The most original means of strengthening a government indisputably consist in the sequestration of its revenues and its territories by force. On the other hand, mere occupation of the ports and collection of the duties in these ports can only cause the Mexican government to set more inland-lying bounds to its domains. Import duties on foreign commodities, export duties on American commodities would in this way be doubled; the intervention would in fact satisfy the claims of European creditors by extortions from European-Mexican trade. The Mexican government can become solvent only by internal consolidation, but it can consolidate itself at home only so long as its independence is respected abroad.

If the expedition’s alleged ends are contradictory, then the alleged means to these alleged ends are still more contradictory. The English government organs themselves admit that if one thing or another would be attainable by a one-sided intervention of France or England or Spain, everything becomes unattainable by a joint intervention of these states.

One may recall that the Liberal Party in Mexico under Juarez, the official President of the republic, has now the upper hand at almost all points; that the Catholic Party under General Márquez has suffered defeat after defeat, and that the robber band organized by it is driven back to the sierras of Queretaro and dependent on an alliance with Mejía, the Indian chief there. The last hope of the Catholic Party was Spanish intervention.

The only point—says The Times—on which there may possibly be a difference between ourselves and our allies, regards the government of the republic. England will be content to see it remain in the hands of the Liberal Party which is now in power, while France and Spain are suspected of a partiality for the ecclesiastical rule which has recently been overthrown. It would, indeed, be strange, if France were, in both the old and the new world, to make herself the protector of priests and bandits. Just as in Italy the partisans of Francis II[4] at Rome were equipped for their work of making Naples ungovernable, so in Mexico the highways, indeed, the streets of the capital, are infested with robbers, whom the church party openly declares to be its friends.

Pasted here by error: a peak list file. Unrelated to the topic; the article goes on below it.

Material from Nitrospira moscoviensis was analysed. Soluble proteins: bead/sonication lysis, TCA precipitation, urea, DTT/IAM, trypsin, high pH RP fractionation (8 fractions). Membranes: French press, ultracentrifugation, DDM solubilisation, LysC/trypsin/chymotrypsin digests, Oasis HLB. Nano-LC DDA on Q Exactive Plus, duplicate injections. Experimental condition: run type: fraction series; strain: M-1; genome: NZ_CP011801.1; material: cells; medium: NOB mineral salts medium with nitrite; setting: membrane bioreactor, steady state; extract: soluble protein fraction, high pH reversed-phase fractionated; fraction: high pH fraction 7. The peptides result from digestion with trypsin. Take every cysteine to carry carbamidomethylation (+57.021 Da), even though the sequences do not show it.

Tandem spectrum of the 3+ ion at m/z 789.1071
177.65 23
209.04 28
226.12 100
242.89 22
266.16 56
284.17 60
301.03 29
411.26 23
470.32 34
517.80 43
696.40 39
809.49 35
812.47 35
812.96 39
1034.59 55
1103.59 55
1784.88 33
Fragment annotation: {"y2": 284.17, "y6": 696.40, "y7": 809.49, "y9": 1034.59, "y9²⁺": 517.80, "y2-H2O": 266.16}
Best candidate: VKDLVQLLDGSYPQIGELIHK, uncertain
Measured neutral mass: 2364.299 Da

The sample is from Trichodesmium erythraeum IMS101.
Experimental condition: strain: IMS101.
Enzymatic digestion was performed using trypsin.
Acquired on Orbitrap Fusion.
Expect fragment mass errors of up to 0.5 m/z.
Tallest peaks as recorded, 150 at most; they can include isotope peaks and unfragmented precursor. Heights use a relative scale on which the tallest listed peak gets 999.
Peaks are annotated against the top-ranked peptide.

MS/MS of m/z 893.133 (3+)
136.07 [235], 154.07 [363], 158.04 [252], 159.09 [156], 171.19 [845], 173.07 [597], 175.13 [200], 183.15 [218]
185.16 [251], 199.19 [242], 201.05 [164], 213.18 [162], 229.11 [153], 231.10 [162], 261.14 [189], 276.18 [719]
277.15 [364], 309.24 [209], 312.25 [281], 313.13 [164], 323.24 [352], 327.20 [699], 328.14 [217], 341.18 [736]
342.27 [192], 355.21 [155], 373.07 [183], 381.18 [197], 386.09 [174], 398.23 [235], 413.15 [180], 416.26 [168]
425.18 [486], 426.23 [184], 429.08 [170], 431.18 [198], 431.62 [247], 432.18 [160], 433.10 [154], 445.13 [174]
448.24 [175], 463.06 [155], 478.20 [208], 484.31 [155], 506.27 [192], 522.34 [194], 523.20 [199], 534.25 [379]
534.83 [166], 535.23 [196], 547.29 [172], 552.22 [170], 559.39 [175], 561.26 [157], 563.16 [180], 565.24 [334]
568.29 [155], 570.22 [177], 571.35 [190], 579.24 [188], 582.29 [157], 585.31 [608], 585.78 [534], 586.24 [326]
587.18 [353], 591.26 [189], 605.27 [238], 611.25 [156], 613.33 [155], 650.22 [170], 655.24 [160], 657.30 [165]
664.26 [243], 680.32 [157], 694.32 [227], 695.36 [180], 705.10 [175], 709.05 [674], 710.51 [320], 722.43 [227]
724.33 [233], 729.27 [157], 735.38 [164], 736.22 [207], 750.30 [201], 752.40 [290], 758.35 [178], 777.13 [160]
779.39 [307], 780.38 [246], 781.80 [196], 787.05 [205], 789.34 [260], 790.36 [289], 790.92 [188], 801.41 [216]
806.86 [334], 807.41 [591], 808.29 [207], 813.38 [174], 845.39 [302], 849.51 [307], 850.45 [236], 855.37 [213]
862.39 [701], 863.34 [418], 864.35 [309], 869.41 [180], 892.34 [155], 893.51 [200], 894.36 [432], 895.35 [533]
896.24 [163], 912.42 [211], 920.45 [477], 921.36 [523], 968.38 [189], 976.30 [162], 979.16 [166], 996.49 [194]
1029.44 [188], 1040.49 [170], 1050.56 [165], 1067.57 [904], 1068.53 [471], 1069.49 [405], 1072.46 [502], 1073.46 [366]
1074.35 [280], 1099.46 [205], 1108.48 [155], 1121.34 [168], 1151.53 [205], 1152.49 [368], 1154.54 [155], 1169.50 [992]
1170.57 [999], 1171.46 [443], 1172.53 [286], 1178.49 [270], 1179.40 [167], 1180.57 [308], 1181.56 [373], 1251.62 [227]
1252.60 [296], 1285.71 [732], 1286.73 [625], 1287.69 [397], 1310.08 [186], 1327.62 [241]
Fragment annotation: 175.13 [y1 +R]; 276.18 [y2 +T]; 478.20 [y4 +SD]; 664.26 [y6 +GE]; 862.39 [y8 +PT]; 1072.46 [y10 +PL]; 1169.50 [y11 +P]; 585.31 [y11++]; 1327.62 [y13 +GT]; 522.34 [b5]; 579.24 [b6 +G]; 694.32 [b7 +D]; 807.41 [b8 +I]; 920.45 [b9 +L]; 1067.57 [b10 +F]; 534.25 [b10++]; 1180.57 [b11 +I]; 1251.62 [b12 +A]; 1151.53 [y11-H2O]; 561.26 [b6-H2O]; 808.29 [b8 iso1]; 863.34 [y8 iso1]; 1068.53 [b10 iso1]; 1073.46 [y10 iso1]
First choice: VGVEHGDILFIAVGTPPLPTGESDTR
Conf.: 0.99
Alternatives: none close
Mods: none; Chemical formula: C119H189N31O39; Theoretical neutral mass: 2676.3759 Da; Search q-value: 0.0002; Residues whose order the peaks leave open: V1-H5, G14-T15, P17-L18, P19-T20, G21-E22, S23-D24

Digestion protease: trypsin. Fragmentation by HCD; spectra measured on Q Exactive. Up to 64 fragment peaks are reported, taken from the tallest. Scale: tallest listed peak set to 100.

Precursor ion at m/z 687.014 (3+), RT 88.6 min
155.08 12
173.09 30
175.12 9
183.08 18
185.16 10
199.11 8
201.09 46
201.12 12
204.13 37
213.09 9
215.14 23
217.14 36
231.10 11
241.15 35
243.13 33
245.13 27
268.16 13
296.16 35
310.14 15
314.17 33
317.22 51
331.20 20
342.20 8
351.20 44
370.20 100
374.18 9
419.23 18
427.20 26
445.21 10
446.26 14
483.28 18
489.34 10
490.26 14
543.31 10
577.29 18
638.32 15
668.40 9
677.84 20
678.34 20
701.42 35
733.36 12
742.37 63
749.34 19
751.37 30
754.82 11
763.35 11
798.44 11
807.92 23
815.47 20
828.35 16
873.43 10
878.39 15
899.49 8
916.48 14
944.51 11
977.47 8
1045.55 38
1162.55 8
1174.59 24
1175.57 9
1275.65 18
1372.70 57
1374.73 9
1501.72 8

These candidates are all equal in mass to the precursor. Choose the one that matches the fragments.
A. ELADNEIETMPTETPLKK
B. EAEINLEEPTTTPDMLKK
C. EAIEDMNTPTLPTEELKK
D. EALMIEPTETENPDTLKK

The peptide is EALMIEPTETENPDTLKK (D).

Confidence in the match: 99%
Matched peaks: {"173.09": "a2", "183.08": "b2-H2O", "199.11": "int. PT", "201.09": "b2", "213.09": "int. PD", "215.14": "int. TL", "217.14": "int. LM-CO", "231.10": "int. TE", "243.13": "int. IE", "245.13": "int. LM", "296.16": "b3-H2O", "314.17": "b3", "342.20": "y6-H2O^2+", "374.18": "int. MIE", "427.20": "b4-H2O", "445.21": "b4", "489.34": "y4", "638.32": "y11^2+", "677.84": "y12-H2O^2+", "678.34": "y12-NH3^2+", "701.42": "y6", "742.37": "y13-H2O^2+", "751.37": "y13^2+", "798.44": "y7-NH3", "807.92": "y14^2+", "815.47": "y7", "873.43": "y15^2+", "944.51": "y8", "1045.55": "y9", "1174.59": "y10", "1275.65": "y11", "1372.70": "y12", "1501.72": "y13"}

And just for this reason England strengthens the Liberal governments by undertaking a campaign against them with France and Spain; she seeks to suppress anarchy by supplying the clerical party lying in extremis127 with fresh allied troops from Europe! Save during the short winter months the coasts of Mexico, pestilential as they are, can only be held by conquest of the country itself. But a third English government organ, The Economist, declares the conquest of Mexico to be impossible.

If it is desired—says this paper—to thrust upon her a British prince with an English army, then the fiercest wrath of the United States is excited. France’s jealousy would make such a conquest impossible, and a motion to this effect would be rejected almost unanimously by an English parliament the moment it was submitted to it. England, for her part, cannot entrust the government of Mexico to France. Of Spain there can be no question whatever.

The whole expedition is therefore a mystification, the key to which the Patrie gives in these words: “The convention recognizes the necessity of installing in Mexico a strong government, that can maintain tranquillity and order there.”

The question is simply one of applying to the states of America through a new Holy Alliance the principle according to which the Holy Alliance held itself called on to interfere in the internal governmental relations of the countries of Europe. The first plan of this sort was drafted by Chateaubriand for the Bourbons of Spain and France at the time of the Restoration. It was frustrated by Canning and Monroe, the President of the United States, who declared any European interference in the internal affairs of American states to be taboo. Since then the American Union has constantly asserted the Monroe Doctrine as an international law. The present Civil War, however, created the right situation for securing to the side of the European monarchies an intervention precedent on which they can build later. That is the real object of the English-French-Spanish intervention. Its immediate result can only be and is only intended to be the restoration of the anarchy just dying out in Mexico.

Apart from all standpoints of international law in general, the occurrence has the great significance for Europe that by concessions in the domain of Continental politics England has purchased the support of Louis Bonaparte in the Mexican expedition.

  1. (Reference Note) For the text of the convention, consult Appleton’s Annual Cyclopaedia, 1861 (New York, 1862), pp. 466–67.
  2. In west central Switzerland.—Ed.
  3. (Reference Note) About 1861, English, French and Spanish claims upon the Mexican government were estimated as follows:

    British bondholders’ debt $60,621,843.00
    Spanish convention 7,270,600.75
    English-Spanish convention 5,000,000.00
    French convention 263,490.00
    Total $73,155,933.75
  4. (Reference Note) Refers to the King of Naples who reigned from 1859–61. In 1861, the Neapolitan kingdom became part of united Italy.